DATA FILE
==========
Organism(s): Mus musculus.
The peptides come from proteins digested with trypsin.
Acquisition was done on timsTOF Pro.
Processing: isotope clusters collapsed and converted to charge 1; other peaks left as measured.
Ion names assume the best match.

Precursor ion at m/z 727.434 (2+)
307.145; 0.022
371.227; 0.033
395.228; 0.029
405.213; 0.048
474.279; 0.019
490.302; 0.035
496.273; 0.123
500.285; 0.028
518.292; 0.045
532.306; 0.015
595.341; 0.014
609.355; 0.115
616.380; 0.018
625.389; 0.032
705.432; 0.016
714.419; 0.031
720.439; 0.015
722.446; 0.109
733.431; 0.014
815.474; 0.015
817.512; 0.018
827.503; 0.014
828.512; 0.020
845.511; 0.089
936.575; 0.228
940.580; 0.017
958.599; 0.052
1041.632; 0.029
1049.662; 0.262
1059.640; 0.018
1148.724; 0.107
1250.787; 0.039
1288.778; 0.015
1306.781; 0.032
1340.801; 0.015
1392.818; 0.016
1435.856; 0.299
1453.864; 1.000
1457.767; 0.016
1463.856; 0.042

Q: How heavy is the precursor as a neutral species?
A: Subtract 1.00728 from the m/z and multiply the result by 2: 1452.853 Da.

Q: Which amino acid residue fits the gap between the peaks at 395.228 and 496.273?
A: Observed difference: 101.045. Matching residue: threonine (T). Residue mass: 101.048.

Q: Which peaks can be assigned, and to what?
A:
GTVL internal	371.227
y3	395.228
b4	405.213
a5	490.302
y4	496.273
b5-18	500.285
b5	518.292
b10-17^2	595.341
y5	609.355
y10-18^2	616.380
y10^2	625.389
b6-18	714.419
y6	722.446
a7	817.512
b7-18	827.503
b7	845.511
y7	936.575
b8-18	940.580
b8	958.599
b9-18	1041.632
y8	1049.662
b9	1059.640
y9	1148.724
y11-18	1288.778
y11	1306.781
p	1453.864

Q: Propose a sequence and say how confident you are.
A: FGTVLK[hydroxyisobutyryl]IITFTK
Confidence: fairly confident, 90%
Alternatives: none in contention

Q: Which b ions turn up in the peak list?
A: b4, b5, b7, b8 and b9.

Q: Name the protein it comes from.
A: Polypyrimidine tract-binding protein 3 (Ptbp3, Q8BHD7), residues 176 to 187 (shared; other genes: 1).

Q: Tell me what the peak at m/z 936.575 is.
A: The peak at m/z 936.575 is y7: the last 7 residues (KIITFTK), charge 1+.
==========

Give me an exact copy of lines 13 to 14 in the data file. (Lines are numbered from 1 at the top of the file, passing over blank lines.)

496.273; 0.123
500.285; 0.028